New England has had it’s fair share of tough weather over the last few years. During the variety of hurricanes, nor’easters and blizzards, you may have found yourself without power for a long period of time. Here are a few reasons to invest in a generator for your home you may have not thought of.
- Keep your furnace running in the cold weather or AC on in the summer. This will prevent pipes from freezing and keep your family, and pets comfortable.
- Provide you with hot water heating.
- Keep your sump pump system running.
- Keep your stove running so you can cook and your refrigerator on so your food will keep.
- Keep your alarm system on.
- Provide power for computers, wi-fi and communications.
- Continue to provide power for medical equipment.
How the Generac Standby Generator works:
When you experience a power outage in your home, your generac generator will detect there is a problem. Within seconds, it will automatically turn on and provide your home with power until the utility is restored, whether it’s 2 hours or 2 weeks.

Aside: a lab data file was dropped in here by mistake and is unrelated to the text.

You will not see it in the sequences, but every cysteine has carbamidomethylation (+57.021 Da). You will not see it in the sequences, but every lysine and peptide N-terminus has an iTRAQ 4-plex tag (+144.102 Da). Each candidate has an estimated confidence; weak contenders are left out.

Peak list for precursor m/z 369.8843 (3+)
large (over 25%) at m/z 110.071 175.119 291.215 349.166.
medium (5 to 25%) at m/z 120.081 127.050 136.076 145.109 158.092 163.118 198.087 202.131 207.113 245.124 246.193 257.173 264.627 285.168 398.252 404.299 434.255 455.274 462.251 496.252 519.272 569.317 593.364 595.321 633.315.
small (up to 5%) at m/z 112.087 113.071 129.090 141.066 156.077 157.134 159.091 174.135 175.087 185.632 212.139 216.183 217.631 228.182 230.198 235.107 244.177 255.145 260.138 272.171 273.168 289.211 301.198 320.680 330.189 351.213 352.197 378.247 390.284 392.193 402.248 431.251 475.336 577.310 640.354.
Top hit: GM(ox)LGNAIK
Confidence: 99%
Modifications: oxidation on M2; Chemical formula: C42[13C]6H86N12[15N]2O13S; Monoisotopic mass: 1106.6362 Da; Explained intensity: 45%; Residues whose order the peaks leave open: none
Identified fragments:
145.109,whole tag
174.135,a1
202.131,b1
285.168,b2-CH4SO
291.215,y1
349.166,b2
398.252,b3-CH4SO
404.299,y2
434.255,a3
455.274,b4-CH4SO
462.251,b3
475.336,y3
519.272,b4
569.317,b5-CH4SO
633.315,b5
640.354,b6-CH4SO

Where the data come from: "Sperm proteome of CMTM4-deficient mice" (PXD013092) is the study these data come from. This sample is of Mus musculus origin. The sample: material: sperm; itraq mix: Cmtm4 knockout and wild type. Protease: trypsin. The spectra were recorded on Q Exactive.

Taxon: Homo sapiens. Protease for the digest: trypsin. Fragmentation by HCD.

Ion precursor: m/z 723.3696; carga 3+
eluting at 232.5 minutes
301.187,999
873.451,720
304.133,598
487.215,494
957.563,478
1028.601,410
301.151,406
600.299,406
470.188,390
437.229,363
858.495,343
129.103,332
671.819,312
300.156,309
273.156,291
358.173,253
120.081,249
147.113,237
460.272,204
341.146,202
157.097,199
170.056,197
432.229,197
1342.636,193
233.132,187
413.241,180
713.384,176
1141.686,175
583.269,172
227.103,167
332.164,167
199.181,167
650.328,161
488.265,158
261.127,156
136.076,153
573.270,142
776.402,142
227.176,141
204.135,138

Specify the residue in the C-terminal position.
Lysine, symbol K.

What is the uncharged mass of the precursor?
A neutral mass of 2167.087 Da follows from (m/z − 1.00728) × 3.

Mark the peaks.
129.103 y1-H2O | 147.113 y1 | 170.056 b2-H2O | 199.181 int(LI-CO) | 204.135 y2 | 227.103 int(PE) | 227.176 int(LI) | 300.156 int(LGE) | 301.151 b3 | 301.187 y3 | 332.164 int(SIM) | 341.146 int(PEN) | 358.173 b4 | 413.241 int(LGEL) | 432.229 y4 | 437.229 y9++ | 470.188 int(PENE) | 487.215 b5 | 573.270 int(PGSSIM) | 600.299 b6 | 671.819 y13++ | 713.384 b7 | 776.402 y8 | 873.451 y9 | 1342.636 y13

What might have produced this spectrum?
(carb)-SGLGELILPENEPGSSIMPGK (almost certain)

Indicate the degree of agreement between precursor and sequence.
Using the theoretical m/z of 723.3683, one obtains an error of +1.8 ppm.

This works even if you’re not home so you can have peace of mind while you’re at work or away on vacation.
Our Generac Generators also run off of propane or natural gas, which makes it easier to maintain as no manual fueling is necessary.
You can have a generator power your entire home or you can run it for specific appliances. We’ll install your electrical hook up so there’s no need to run extension cords and hope that you have it done correctly.
With the variety of weather we experience all year long in New England, a generator is a worthwhile investment for your home.
Standby generators are also a good investment for your home’s resale value, in addition to saving you money during power outages.
According to a 2014 report by Remodeling Magazine, homeowners across the country can expect to increase their resale value by 67.5 percent of the cost of purchasing and installing a standby generator. The study included the costs of the standby unit (approx 17kW), the automatic transfer switch and other electrical hardware, connecting to existing gas lines, and the mounting pad.